On the season, they’re the second-best bullpen in Baseball by fWAR; but since May 1st — when the entire team seemed to turn a new leaf — they’ve been the best bullpen in Baseball and by a good amount: 5.9 fWAR vs. #2 Baltimore’s 4.2.

So, that’s why I say this season reminds me of the 2010 Giants. The bullpen really can’t afford to take a night off. Those 2010 Giants knew it. These 2023 Giants ought to know it, too. Do you remember when Brian Sabean called the starters into Bruce Bochy’s office to scream at them for sucking?

“[The Padres] were having a great year,” Bochy said. “The mantra to get across is, ‘We’ve got to keep going. They’ve got to stumble. They’ve got to trip at some time.’ And they did in August. But we didn’t take advantage because we didn’t pitch well.”

Tim Lincecum was 0-5 with a 7.82 ERA in August. The rest of the rotation wasn’t much better. The Padres played just three games over .500 in the month but added to their lead, which was as large as 6 1/2 games on Aug. 25.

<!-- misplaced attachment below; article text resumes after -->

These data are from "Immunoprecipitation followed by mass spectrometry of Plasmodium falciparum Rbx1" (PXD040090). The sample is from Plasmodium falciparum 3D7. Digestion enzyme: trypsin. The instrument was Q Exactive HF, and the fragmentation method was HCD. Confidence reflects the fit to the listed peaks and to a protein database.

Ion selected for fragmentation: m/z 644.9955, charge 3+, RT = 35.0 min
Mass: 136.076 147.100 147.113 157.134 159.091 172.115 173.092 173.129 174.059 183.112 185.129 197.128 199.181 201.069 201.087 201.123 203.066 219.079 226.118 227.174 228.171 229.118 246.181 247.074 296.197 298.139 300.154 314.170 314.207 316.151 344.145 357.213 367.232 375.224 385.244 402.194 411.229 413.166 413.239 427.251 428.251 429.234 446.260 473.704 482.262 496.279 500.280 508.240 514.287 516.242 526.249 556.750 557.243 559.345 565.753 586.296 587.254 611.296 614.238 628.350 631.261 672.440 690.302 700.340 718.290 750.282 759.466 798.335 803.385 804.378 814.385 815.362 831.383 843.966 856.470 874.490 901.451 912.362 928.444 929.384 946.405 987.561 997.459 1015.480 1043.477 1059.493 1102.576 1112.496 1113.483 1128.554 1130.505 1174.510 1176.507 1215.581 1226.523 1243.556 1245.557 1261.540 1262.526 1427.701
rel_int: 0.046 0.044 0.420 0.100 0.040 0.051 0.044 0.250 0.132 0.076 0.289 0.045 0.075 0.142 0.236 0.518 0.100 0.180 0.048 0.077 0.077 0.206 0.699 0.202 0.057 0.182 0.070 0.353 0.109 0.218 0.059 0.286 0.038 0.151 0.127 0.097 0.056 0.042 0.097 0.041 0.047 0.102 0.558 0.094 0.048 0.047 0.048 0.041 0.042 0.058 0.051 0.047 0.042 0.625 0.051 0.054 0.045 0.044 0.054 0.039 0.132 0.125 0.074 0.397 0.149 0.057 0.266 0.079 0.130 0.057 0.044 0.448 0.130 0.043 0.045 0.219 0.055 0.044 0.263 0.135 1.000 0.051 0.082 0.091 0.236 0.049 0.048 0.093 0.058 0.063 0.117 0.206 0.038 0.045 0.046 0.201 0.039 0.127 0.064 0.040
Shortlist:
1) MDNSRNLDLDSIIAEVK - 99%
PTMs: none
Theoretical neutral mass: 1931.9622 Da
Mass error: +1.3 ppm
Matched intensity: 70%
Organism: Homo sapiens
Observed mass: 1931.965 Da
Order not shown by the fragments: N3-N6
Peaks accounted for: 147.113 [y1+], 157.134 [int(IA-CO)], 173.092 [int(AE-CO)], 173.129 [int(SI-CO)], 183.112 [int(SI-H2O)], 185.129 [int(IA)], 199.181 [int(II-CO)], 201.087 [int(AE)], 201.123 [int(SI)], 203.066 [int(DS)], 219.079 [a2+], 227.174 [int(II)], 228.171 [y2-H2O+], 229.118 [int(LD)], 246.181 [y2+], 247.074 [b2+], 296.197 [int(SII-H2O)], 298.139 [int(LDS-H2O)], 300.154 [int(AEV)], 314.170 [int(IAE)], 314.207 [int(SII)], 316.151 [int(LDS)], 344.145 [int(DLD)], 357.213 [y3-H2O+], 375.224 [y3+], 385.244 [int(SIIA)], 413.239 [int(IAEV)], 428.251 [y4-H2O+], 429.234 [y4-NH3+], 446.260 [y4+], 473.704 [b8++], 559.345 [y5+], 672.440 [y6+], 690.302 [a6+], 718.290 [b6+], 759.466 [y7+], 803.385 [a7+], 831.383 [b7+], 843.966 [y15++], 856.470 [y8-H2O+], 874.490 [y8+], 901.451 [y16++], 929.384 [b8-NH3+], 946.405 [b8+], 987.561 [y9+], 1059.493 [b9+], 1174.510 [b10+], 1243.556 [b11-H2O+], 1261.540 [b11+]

Then Sabean called four of his five starting pitchers into Bochy’s office — all except Matt Cain, who was starting that day — and gave them an earful of what might be gently described as tough love. From that point, Lincecum (5-1, 1.94 ERA) was next to untouchable. Jonathan Sánchez (4-1, 1.01 ERA) was even better. And the bullpen was nearly perfect.

The Angels get a win at home to snap a 7-game losing streak, their first win since a 10-3 run heading into the trade deadline that pushed them to go for it. They’re also 3rd in the AL in runs scored. Taken together, it’s not a huge bummer or total surprise that the Giants lost.

Shohei Ohtani scorched a touch pitch from Scott Alexander to get the Angels on the board. Alexander was really only in there because Shohei Ohtani has been slightly less than incredible against left-handed pitching this season:

vs. RHP | 367 PA | .329/.425/.716 (1.141 OPS)
vs. LHP | 134 PA | .248/.366/.551 (.917 OPS)

The gambit did not payoff. Not only did Ohtani beat Alexander’s pitch, Luis Rengifo, he of a .900+ OPS got things started with a leadoff double. It unraveled pretty quickly. And the bullpen plan and pitch sequencing had no effect on Brandon Drury (3-for-5, HR, 2B). The Angels had 21 total bases. Thairo Estrada committed two errors for the Giants.